Some readers will remember that I like St Aloysius’ Church near Saint Pancras station in London. This window, with Mary at the centre of the Apostles on Pentecost morning arouses mixed emotions though. It is good to see a clear theology of Mary’s place in the Church, receiving the Holy Spirit with – I wish I could say ‘with everyone else’ – but it is with the Apostles only, not the 120 people who were gathered together. Perhaps the artist felt that the picture was crowded enough already, but where is Mary Magdalene, Johanna, the other women and where is John Mark, Paul’s future assistant that he would call his ‘son’ (Colossians 4:10)? He is usually identified with the boy who ran away naked from the garden on Maundy Thursday night, as well as with Mark the evangelist. It was to his mother’s house that Peter went after the angel sprung him from prison. (Acts 12.12) She was another Mary.

The window is not diverse enough to represent the first Church, though a few minutes looking through the clear glass out into the street would assure any visitor that St Aloysius’ is in the midst of diversity today. But there should be more women and more young people in that window!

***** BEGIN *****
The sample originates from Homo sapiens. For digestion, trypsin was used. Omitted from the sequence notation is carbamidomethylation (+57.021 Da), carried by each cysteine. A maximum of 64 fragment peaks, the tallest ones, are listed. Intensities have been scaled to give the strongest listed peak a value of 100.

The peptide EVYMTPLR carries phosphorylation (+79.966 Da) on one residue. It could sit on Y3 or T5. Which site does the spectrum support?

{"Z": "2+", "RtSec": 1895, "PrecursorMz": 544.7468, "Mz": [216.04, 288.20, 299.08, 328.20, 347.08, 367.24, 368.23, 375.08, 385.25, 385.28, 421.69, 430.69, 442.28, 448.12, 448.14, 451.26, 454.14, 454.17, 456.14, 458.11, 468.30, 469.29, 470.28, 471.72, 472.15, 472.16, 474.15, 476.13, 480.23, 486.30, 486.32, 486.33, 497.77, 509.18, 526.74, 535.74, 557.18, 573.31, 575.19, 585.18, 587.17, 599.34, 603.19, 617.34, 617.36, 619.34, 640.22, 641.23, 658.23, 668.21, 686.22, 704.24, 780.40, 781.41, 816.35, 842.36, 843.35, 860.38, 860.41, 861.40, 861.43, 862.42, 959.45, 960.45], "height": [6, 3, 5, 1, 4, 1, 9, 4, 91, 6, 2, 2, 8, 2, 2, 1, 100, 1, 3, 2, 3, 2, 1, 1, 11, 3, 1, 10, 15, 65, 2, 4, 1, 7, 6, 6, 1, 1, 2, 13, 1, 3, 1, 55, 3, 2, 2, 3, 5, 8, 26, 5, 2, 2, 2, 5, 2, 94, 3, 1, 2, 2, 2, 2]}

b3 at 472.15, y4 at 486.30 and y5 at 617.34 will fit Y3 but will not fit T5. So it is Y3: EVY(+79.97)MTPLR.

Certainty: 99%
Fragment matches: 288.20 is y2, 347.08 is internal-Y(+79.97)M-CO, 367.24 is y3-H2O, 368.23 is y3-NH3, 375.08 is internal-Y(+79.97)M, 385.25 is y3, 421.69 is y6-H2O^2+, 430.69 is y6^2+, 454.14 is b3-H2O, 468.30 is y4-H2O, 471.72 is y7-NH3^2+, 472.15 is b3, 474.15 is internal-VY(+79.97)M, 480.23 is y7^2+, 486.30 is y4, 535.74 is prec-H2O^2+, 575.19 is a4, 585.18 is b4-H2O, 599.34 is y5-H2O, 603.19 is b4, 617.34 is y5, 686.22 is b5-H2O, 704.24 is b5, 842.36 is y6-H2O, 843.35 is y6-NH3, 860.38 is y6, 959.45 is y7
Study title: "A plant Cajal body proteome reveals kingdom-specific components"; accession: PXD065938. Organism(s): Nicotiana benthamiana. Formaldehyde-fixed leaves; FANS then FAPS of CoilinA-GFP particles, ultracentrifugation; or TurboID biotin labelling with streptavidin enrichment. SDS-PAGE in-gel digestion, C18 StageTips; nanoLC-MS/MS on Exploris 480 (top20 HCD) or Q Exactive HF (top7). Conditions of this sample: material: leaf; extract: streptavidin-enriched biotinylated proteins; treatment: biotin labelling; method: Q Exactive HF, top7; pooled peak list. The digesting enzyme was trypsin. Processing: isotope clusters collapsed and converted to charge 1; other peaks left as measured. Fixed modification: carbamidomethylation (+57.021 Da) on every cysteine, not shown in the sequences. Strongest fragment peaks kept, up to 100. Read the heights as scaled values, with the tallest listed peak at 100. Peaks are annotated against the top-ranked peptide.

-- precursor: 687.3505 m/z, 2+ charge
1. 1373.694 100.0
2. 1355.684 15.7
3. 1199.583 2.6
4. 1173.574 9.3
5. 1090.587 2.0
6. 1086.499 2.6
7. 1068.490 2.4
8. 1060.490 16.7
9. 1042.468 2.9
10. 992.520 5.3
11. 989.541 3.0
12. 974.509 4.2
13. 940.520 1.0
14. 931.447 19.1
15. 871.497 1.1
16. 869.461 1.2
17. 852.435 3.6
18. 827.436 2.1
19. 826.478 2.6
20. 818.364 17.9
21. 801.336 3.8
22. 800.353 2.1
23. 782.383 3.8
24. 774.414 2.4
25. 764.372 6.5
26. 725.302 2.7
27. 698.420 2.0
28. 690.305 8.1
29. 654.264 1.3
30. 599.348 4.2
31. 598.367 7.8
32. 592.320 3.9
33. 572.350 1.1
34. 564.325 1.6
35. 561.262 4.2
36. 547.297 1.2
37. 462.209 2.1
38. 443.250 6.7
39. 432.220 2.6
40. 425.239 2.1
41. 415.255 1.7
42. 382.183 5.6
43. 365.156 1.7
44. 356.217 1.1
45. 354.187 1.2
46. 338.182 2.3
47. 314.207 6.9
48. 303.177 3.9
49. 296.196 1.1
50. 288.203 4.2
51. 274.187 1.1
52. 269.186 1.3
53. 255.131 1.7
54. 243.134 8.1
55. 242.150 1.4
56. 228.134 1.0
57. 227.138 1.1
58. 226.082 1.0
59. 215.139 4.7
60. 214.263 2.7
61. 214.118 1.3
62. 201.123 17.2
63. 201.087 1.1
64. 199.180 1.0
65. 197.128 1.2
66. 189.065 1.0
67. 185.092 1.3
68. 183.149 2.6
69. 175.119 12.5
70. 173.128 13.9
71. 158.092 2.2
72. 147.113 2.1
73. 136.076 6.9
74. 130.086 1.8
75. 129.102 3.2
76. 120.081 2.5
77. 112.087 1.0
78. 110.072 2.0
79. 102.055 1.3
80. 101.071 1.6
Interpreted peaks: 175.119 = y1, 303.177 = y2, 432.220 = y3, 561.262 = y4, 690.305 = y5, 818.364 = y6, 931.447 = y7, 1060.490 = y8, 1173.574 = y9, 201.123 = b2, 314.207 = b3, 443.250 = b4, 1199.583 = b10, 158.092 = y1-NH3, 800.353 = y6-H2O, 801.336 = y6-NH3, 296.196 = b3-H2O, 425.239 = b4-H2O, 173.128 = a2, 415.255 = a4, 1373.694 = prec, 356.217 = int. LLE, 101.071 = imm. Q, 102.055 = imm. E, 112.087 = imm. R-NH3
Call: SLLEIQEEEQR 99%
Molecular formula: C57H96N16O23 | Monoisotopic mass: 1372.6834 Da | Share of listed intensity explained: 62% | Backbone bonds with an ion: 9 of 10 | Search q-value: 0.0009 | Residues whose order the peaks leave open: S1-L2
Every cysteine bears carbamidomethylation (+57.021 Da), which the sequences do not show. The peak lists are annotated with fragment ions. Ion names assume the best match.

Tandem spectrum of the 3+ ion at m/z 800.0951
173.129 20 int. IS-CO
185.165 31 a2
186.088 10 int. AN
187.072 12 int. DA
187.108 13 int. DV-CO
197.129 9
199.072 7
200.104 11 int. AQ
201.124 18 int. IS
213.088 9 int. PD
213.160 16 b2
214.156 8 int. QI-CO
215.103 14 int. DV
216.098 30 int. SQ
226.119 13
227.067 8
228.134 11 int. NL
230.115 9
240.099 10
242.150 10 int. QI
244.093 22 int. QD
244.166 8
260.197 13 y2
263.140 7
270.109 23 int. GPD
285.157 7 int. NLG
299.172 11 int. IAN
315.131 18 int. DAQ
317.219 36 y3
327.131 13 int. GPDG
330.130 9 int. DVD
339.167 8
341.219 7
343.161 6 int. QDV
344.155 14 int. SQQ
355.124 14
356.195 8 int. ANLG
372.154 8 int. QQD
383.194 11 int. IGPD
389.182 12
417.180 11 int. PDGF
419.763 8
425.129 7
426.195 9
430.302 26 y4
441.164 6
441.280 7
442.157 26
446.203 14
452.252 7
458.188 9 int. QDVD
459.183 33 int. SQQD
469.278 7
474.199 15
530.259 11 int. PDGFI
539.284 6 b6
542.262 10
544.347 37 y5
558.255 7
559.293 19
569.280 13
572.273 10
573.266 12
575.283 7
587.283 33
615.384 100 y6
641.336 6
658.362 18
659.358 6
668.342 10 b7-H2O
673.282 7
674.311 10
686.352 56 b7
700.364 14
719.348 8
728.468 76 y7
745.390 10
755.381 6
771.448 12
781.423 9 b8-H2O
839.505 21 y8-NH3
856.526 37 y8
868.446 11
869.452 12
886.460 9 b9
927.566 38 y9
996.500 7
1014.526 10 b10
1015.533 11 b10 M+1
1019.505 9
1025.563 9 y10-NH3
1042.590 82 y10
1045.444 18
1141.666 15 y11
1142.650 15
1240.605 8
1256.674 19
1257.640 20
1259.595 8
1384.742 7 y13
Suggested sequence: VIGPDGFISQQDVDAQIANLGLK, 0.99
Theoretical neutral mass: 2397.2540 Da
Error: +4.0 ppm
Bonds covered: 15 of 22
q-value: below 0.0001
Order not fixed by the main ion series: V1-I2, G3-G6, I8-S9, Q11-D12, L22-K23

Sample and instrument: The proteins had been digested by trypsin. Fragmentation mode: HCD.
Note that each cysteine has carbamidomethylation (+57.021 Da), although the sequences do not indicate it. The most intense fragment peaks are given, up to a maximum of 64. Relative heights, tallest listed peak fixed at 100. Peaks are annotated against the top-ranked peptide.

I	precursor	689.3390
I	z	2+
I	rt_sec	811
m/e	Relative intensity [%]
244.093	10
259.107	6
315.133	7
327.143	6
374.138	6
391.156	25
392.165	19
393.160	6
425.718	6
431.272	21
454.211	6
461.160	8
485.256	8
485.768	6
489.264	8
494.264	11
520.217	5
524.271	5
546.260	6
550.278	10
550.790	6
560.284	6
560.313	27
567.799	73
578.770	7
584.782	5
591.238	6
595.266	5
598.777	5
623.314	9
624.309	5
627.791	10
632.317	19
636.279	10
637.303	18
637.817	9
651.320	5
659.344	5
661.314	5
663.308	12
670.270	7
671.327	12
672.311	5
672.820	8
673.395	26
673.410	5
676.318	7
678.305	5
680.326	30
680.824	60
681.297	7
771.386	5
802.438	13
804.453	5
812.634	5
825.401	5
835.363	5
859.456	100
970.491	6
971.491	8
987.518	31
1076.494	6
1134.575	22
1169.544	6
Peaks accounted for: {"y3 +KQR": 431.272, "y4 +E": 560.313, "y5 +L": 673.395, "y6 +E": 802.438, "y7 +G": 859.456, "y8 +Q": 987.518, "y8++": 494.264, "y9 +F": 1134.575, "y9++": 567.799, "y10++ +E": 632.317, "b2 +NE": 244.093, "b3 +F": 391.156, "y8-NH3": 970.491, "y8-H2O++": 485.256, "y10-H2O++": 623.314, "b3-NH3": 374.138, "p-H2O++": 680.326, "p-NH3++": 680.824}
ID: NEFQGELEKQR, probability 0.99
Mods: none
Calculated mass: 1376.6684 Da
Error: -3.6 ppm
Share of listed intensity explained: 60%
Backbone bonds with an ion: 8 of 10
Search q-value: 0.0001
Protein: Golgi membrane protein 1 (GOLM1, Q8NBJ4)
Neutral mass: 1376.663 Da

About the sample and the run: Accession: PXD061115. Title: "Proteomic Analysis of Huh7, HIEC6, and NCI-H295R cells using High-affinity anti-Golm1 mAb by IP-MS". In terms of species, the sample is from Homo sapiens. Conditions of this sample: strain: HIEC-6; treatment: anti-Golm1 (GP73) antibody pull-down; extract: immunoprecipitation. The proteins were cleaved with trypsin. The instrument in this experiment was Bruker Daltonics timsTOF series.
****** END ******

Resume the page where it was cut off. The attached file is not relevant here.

Saint Aloysius was a Jesuit novice when he died in Rome aged 23, after catching plague from nursing the victims of an epidemic. Not an inappropriate neighbour for Saint Pancras, who was martyred for his Christian faith at Rome on 14 May 304, at the age of fourteen. John Mark, Aloysius and Pancras, young men who were saints. Worth remembering them, and young women saints like Agnes, Lucy and Therese, as we approach the great Synod of Pope Francis. Today’s young Christians are as capable of witnessing to the Gospel message as their parents, grandparents, distant ancestors, and the clergy. Let’s hear their voices.

Keep them in your prayers!